Skip to comments.U.S. says Iran ships using foreign flags to evade sanctions (how clever)
Posted on 07/20/2012 1:51:45 AM PDT by Olog-hai
The United States warned the maritime industry on Thursday that Iranian ships were still using other country's flags in an attempt to evade Western sanctions against the country.
Sierra Leone is the latest country to revoke its flag for a vessel controlled by the Islamic Republic of Iran Shipping Lines (IRISL), which is on the U.S. blacklist for its involvement in Iran's weapons program.
(Excerpt) Read more at reuters.com ...
I’ll bet Obama himself figured that one out. I WILL give him credit for this one.
Iran learned it from him I’ll bet.
Is anything any stupider than a federal employee?....
Eeeeazy. I know a lot of smart federal employees who, for example, conserve and preserve the founding American documents (so that they’re around as long as there is a USA)
Is this like the 0bama crime family using domestic flags to evade the build-up of the muslim brotherhood and facilitate a caliphate revival?
U.S. says Iran ships using foreign flags to evade sanctions
Yes, because they are flying a flag of convenience, which is legal.
This article is not being honest.
Flag of convenience:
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This article is about merchant shipping. For the general business strategy, see Flag of convenience (business).
The MOL Pride, owned and operated by the Japanese company Mitsui O.S.K. Lines, flying the flag of Liberia.
The term flag of convenience describes the business practice of registering a merchant ship in a sovereign state different from that of the ship’s owners, and flying that state’s civil ensign on the ship. Ships are registered under flags of convenience to reduce operating costs or avoid the regulations of the owner’s country. The closely related term open registry is used to describe an organization that will register ships owned by foreign entities.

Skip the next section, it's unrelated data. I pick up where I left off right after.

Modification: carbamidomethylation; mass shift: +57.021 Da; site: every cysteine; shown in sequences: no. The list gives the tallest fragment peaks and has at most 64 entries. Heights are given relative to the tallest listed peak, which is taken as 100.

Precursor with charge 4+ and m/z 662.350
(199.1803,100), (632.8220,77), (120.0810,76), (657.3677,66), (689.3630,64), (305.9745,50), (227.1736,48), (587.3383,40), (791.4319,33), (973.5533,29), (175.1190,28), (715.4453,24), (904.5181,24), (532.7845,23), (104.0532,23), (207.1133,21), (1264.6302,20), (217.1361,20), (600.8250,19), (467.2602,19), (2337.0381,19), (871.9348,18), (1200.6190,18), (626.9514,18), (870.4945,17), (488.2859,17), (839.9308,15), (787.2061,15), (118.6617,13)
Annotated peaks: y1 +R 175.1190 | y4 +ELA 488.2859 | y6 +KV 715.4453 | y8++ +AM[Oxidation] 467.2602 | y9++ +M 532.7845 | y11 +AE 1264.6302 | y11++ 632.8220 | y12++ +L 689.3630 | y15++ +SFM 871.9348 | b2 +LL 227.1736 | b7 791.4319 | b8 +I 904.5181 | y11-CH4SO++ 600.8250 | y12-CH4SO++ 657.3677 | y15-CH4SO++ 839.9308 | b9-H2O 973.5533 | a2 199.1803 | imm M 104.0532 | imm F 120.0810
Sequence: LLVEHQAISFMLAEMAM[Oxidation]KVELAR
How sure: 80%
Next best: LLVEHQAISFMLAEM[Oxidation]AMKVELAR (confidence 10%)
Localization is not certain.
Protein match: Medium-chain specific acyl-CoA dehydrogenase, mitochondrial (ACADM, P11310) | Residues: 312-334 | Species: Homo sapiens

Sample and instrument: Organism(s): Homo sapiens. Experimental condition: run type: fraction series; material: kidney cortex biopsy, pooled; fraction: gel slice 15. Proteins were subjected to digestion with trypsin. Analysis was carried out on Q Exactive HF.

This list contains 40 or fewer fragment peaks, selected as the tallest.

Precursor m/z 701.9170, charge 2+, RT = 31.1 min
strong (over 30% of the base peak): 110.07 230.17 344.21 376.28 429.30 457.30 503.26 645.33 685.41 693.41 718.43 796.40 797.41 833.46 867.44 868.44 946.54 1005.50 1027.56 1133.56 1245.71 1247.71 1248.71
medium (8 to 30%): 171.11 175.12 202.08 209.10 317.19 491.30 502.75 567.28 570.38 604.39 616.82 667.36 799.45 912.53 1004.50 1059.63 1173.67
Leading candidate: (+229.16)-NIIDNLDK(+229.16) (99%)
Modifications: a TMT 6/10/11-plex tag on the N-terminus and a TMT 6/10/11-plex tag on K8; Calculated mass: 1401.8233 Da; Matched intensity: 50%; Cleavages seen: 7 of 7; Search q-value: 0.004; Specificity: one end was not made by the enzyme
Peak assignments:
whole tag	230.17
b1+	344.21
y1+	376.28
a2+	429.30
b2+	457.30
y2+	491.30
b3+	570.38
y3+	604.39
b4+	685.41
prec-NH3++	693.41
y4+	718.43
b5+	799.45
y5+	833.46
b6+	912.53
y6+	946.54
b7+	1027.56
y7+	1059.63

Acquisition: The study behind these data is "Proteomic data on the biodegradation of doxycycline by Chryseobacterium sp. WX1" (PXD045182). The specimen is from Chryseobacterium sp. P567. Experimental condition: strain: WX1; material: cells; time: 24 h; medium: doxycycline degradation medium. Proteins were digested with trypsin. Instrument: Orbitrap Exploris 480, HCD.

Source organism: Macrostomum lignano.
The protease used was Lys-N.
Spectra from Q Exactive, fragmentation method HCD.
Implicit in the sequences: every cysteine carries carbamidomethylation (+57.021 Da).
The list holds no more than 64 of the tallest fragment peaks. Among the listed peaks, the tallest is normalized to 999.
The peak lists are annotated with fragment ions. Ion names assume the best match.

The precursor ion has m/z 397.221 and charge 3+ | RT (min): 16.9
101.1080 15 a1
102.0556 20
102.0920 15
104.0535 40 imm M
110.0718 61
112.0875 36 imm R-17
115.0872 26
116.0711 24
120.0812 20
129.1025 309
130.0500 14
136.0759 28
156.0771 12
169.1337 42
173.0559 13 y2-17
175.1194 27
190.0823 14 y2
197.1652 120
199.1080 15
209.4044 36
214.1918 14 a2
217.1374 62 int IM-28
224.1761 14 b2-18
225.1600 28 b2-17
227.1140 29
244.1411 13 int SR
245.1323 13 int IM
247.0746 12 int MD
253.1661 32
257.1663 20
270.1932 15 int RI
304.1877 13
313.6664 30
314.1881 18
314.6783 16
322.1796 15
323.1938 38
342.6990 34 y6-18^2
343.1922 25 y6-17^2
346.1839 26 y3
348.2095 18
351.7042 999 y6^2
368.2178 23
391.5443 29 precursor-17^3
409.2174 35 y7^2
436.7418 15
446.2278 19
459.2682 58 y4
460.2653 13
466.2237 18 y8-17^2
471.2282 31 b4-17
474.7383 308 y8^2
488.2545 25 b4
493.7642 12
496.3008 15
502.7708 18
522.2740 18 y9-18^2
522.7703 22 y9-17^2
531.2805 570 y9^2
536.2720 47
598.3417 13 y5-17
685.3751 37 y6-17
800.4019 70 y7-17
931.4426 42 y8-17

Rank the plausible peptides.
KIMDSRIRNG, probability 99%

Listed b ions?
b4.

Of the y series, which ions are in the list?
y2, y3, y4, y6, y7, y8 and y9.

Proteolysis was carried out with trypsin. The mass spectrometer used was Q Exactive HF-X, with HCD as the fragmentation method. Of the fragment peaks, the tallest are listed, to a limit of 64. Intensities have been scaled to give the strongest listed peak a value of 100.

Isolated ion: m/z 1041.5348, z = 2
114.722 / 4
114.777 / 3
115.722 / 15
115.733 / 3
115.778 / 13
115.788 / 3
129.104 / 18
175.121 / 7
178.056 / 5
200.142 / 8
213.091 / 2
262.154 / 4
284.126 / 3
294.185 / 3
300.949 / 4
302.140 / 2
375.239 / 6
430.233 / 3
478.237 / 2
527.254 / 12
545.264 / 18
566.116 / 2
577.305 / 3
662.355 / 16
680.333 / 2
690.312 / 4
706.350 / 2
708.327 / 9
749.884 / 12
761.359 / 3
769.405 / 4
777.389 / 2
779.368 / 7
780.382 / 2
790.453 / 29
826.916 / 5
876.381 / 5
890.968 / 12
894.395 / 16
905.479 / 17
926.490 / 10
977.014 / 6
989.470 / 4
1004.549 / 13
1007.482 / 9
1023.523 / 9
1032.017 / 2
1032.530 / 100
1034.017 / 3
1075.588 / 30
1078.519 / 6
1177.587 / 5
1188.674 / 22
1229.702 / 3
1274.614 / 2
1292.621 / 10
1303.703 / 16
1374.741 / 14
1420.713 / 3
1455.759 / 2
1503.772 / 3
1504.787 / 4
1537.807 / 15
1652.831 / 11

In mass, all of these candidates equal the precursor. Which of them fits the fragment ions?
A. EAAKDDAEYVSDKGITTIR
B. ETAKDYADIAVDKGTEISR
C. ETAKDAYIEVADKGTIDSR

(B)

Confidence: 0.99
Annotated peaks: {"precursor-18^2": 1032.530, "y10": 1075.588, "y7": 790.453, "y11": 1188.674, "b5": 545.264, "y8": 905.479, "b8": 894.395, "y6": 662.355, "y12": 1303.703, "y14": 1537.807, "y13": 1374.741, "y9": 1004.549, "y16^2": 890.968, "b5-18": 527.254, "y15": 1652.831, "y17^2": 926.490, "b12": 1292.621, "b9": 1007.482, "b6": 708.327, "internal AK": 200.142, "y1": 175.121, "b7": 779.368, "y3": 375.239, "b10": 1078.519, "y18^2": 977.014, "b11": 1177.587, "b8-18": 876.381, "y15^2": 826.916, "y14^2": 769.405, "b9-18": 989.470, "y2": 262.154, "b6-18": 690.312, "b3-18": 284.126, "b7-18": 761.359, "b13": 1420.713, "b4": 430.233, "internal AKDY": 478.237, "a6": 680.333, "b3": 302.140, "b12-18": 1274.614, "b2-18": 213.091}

The term “flag of convenience” has been in use since the 1950s and refers to the civil ensign a ship flies to indicate its country of registration or flag state. A ship operates under the laws of its flag state, and these laws are used if the ship is involved in an admiralty case.
The modern practice of flagging ships in foreign countries began in the 1920s in the United States, when shipowners frustrated by increased regulations and rising labor costs began to register their ships to Panama. The use of open registries steadily increased, and in 1968, Liberia grew to surpass the United Kingdom as the world’s largest shipping register. As of 2009, more than half of the worlds merchant ships were registered with open registries, and the Panama, Liberia, and Marshall Islands flags accounted for almost 40% of the entire world fleet, in terms of deadweight tonnage.
Flag-of-convenience registries are often criticized. As of 2009, thirteen flag states have been found by international shipping organizations to have substandard regulations. A basis for many criticisms is that the flag-of-convenience system allows shipowners to be legally anonymous and difficult to prosecute in civil and criminal actions. Ships with flags of convenience have been found engaging in crime, frequently offer substandard working conditions, and negatively impact the environment, primarily through illegal, unreported and unregulated fishing. As of 2009, ships of thirteen flags of convenience are targeted for special enforcement by countries that they visit.
Supporters of the practice, however, point to economic and regulatory advantages, and increased freedom in choosing employees from an international labor pool.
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